Although most instances of short-term anticoagulation interruption do not lead to thrombo-embolism or valve thrombosis, the corollary is that most cases of valve thrombosis occur following a period of anticoagulation interruption for bleeding or another operative procedure.

Anticoagulation management during subsequent non-cardiac surgery therefore requires very careful management on the basis of risk assessment. Besides prosthesis- and patient-related prothrombotic factors (Table 17), surgery for malignant disease or an infective process carries a particular risk, due to the hypercoagulability associated with these conditions. For very high-risk patients, anticoagulation interruption should be avoided if at all possible. Many minor surgical procedures (including dental extraction) and those where bleeding is easily controlled do not require anticoagulation interruption. The INR should be lowered to a target of 2.0.(Recommendation class I, Level of evidence B).

For major surgical procedures, in which anticoagulant interruption is considered essential (INR ,1.5), patients should be admitted to hospital in advance and transferred to intravenous unfractionated heparin (Recommendation class IIa, Level of evidence C). Heparin is stopped 6 h before surgery and resumed 6–12 h after. Low molecular weight heparin (LMWH) can be given subcutaneously as an alternative preoperative preparation for surgery (Recommendation class IIb, Level of evidence C).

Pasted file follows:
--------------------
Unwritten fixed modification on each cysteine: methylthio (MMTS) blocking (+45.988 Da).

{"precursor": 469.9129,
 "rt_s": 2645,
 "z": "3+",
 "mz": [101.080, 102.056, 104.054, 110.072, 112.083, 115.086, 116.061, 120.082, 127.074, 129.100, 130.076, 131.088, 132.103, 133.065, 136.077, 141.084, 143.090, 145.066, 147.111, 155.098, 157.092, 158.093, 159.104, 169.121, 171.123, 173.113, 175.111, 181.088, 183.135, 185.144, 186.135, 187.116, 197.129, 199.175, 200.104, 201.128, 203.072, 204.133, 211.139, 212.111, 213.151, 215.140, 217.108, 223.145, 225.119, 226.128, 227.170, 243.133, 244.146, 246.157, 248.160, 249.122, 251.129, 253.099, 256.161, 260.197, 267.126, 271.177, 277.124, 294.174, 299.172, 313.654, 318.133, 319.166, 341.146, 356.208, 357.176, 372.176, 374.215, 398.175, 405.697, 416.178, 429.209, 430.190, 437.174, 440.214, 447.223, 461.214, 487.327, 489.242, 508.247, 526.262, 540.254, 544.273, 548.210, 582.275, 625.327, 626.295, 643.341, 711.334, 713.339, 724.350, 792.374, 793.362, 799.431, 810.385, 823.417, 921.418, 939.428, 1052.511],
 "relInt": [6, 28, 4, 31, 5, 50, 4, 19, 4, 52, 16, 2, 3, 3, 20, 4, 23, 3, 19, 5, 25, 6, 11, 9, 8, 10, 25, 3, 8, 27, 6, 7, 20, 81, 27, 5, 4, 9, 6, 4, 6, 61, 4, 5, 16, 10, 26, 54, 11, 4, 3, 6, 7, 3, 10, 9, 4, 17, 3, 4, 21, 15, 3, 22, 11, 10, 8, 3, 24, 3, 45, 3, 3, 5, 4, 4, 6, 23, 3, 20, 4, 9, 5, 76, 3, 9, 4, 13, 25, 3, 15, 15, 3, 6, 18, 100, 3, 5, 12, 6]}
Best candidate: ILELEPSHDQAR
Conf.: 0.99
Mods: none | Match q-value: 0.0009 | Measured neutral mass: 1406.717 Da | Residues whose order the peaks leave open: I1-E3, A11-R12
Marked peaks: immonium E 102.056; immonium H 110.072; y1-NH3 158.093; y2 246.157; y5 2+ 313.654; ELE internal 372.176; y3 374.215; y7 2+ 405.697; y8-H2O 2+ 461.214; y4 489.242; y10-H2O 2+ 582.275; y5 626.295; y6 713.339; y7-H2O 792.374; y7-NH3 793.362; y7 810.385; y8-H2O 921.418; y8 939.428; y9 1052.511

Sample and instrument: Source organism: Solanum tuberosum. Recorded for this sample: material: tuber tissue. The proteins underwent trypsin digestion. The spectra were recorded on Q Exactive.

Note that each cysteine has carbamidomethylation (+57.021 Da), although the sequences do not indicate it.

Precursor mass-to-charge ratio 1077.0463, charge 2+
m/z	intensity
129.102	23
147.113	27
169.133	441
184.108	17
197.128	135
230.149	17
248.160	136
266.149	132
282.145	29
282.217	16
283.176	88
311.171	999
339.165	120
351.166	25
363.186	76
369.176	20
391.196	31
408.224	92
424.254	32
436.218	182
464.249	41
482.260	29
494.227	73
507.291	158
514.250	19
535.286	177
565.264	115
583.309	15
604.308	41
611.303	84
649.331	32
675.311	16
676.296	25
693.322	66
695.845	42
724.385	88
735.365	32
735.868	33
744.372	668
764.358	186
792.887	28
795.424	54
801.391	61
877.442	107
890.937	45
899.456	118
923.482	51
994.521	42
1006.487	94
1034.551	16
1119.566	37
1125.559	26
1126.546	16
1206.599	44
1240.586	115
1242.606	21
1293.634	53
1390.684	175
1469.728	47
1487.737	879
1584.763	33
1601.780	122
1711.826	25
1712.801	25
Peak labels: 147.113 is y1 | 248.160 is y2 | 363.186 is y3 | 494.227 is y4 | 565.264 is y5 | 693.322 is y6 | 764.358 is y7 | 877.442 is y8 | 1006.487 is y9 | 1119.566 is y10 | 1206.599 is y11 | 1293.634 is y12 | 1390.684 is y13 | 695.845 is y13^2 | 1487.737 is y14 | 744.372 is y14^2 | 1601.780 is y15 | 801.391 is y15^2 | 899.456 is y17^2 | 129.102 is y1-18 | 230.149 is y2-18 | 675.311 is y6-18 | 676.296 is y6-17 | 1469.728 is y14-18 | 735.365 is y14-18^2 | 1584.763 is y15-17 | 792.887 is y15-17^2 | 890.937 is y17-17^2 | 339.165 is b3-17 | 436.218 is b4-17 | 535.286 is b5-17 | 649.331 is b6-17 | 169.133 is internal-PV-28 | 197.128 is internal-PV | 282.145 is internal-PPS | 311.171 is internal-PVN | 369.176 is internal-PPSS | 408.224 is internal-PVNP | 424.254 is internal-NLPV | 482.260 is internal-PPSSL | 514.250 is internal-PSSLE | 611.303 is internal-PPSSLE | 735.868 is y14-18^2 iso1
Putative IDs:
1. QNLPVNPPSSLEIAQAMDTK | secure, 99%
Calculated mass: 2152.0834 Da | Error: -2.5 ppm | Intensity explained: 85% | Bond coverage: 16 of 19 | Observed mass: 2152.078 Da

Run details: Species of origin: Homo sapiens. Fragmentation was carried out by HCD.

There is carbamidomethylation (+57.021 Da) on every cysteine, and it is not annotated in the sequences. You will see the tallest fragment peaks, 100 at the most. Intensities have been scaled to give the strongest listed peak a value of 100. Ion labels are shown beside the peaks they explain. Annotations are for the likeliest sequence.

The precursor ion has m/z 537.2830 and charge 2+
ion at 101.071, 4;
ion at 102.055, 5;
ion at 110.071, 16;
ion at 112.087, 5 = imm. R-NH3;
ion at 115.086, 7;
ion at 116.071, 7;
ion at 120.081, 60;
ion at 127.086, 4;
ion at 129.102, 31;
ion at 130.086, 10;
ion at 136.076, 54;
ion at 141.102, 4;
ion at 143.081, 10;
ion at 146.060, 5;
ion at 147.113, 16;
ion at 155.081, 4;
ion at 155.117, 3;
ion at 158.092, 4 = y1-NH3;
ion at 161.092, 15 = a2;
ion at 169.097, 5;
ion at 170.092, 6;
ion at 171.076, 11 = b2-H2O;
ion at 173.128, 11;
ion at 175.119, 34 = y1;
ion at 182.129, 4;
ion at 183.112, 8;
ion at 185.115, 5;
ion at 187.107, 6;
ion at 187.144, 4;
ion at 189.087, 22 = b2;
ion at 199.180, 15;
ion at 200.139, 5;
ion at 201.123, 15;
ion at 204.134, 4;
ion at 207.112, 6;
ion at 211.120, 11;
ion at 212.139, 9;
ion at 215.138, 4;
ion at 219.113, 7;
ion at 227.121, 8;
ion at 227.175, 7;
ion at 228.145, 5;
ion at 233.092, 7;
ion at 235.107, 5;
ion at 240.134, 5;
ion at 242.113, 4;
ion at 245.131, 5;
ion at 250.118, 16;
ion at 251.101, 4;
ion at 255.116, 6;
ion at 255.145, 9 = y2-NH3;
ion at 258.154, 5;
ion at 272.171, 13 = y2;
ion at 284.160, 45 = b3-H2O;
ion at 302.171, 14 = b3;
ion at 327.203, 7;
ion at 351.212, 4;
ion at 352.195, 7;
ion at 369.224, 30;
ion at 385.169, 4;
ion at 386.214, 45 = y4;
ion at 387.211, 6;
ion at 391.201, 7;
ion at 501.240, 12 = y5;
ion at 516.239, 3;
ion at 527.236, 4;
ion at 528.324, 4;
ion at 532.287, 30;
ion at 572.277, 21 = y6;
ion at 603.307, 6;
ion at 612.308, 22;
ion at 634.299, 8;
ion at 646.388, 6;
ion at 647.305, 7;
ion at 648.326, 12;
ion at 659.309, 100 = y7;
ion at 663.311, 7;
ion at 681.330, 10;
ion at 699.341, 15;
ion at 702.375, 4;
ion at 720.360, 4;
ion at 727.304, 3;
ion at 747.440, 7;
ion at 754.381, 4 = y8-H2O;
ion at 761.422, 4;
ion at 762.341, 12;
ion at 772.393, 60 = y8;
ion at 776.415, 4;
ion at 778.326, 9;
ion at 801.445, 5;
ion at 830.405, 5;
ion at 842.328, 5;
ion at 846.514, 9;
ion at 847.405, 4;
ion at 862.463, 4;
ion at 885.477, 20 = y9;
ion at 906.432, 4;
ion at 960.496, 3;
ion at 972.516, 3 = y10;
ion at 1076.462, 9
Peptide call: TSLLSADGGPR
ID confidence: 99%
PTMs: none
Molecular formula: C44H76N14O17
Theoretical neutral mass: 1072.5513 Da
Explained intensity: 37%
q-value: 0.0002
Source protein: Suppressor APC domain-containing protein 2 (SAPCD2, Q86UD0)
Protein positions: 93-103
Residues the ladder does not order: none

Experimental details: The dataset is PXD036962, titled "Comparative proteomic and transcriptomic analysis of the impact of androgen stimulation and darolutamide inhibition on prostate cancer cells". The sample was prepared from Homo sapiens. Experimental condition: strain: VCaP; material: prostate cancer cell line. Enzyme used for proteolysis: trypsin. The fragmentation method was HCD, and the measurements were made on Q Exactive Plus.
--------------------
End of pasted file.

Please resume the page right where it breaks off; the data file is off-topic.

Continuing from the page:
However, despite their wide use and the positive results of observational studies, the safety of LMWHs in this situation has not been widely established and their efficacy has not been proved by controlled studies, particularly in patients at high risk of valve thrombosis. When LMWHs are used, they should be administered twice a day, using therapeutic rather than prophylactic doses, adapted to body weight and if possible according to monitoring of anti-Xa activity. LMWHs are contraindicated in case of renal failure.

Despite the low level of evidence for both strategies, the committee favours the use of unfractionated intravenous heparin.

Donc les HBPM sont une alternative malgré l’absence d’argument d’essai contrôlé. Les auteurs recommandent néanmoins l’héparine non fractionnée.

Voilà voilà voilà…

Donc, les HBPM, c’est possible mais sans preuve scientifique bien nette.

Donc mea culpa, les recos en parlent et ne les excluent pas formellement.

Mais pour moi, étant donné la faiblesse des preuves scientifiques en faveur de leur utilisation, ça reste non.

Un peu hors sujet, mais intéressant quand même, les recommandations de l’ACCP de février 2012 parlent des HBPM chez les porteurs de valves mécaniques en post-opératoire immédiat de chirurgie cardiaque:

9.1 Early Postoperative Bridging to Intermediate/ Long-term Therapy (Postoperative Day 0 to 5)

9.1. In patients with mechanical heart valves, we suggest bridging with unfractionated heparin (UFH, prophylactic dose) or LMWH (prophylactic or therapeutic dose) over IV therapeutic UFH until stable on VKA therapy (Grade 2C)

Mais cette période reste très particulière et ne doit certainement pas être généralisée. La suite de cette note ici.